Jesus disrobes, girds himself with a towel and washes the disciples’ feet.  If he said nothing at all there is a powerful message in this action.  He humbles himself and serves those around him.  That is a remarkable statement of the Christian vocation.  Be humble, serve others

            He then tells us that we require his cleansing, even if we think we are clean!  The blemishes that concern the Lord are not only our individual faults but the failings of his body, the church.  Individually and corporately we need to keep returning to him for a foot washing.  Moreover, we are to continue his model of service by serving others.

            This remarkable passage concludes with the resounding command to love one another.  This network of love is the sign to the world that we are Christ’s and Christ defeats sin and death through love.

Loving God, on this holy day when we celebrate the institution of the Eucharist, we pray for a cleansing of your church and each disciple

in order that we may offer unto you a worthy sacrifice

of praise and thanksgiving.

Rev. Dr. William B. Allen

Regional Minister Emeritus

Holy Wednesday: April 4                                            

John 13:21-32

            After saying this Jesus was troubled in spirit, and declared, “Very truly, I tell you, one of you will betray me.” The disciples looked at one another, uncertain of whom he was speaking.

            One of his disciples–the one whom Jesus loved–was reclining next to him; Simon Peter therefore motioned to him to ask Jesus of whom he was speaking. So while reclining next to Jesus, he asked him, “Lord, who is it?”

             Jesus answered, “It is the one to whom I give this piece of bread when I have dipped it in the dish.” So when he had dipped the piece of bread, he gave it to Judas son of Simon Iscariot. After he received the piece of bread, Satan entered into him. Jesus said to him, “Do quickly what you are going to do.”   Now no one at the table knew why he said this to him. Some thought that, because Judas had the common purse, Jesus was telling him, “Buy what we need for the festival”; or, that he should give something to the poor. So, after receiving the piece of bread, he immediately went out. And it was night.

             When he had gone out, Jesus said, “Now the Son of Man has been glorified, and God has been glorified in him. If God has been glorified in him, God will also glorify him in himself and will glorify him at once.”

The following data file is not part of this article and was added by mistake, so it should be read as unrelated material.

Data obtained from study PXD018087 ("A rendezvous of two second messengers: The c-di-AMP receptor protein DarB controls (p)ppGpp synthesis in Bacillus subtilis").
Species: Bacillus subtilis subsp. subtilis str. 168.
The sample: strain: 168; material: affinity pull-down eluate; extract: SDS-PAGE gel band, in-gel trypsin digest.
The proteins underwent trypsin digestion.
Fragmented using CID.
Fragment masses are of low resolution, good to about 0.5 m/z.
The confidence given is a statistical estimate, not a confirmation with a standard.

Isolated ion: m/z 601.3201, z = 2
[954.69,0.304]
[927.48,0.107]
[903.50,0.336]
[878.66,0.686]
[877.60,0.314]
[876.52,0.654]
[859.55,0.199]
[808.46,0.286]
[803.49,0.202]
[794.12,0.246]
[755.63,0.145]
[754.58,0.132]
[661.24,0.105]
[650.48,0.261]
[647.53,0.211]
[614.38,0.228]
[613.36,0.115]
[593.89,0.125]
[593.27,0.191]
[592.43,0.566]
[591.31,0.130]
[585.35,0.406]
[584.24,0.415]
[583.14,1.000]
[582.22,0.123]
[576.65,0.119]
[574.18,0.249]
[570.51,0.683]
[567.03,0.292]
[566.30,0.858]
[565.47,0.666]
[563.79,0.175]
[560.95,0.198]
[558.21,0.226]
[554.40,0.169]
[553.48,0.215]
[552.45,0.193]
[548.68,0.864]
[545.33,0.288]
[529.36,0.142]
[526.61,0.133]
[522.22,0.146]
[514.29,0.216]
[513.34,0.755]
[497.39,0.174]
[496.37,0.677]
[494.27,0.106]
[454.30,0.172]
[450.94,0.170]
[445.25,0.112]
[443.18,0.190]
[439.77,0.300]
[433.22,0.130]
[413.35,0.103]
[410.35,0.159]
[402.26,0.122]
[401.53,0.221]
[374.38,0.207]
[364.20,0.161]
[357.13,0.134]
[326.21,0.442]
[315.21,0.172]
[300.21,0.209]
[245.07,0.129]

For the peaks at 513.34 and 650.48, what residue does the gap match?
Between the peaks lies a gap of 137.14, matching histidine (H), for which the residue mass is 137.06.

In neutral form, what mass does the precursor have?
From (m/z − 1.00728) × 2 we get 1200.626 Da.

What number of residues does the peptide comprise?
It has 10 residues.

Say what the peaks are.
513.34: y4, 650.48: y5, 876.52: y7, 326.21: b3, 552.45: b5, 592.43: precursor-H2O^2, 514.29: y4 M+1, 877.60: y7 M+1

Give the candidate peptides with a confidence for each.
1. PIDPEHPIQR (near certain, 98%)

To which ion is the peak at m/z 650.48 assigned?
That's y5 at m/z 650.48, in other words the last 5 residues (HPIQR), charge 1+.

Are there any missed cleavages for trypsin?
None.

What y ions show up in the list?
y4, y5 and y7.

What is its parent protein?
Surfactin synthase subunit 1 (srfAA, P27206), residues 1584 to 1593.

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What wondrous love is this, O my soul, O my soul,
            what wondrous love is this, O my soul!
What wondrous love is this that caused the Lord of bliss
            to bear the dreadful curse for my soul, for my soul,
            to bear the dreadful curse for my soul!

 

When I was sinking down, sinking down, sinking down,
            when I was sinking down, sinking down;
when I was sinking down beneath God’s righteous frown,
            Christ laid aside his crown for my soul, for my soul,
            Christ laid aside his crown for my soul!

 

To God and to the Lamb I will sing, I will sing,
            to God and to the Lamb I will sing!
To God and to the Lamb, who is the great “I AM,”
            while millions join the theme, I will sing, I will sing,
            while millions join the theme, I will sing!

                                    Appalachian folk hymn.  12.9.12.12.9

Holy Tuesday: April 3                                                           

John 12:20-36  

            Now among those who went up to worship at the festival were some Greeks. They came to Philip, who was from Bethsaida in Galilee, and said to him, “Sir, we wish to see Jesus.” Philip went and told Andrew; then Andrew and Philip went and told Jesus.

            Jesus answered them, “The hour has come for the Son of Man to be glorified. Very truly, I tell you, unless a grain of wheat falls into the earth and dies, it remains just a single grain; but if it dies, it bears much fruit. Those who love their life lose it, and those who hate their life in this world will keep it for eternal life. Whoever serves me must follow me, and where I am, there will my servant be also. Whoever serves me, the Father will honor.

             “Now my soul is troubled. And what should I say–‘ Father, save me from this hour’? No, it is for this reason that I have come to this hour. Father, glorify your name.” Then a voice came from heaven, “I have glorified it, and I will glorify it again.”

             The crowd standing there heard it and said that it was thunder. Others said, “An angel has spoken to him.”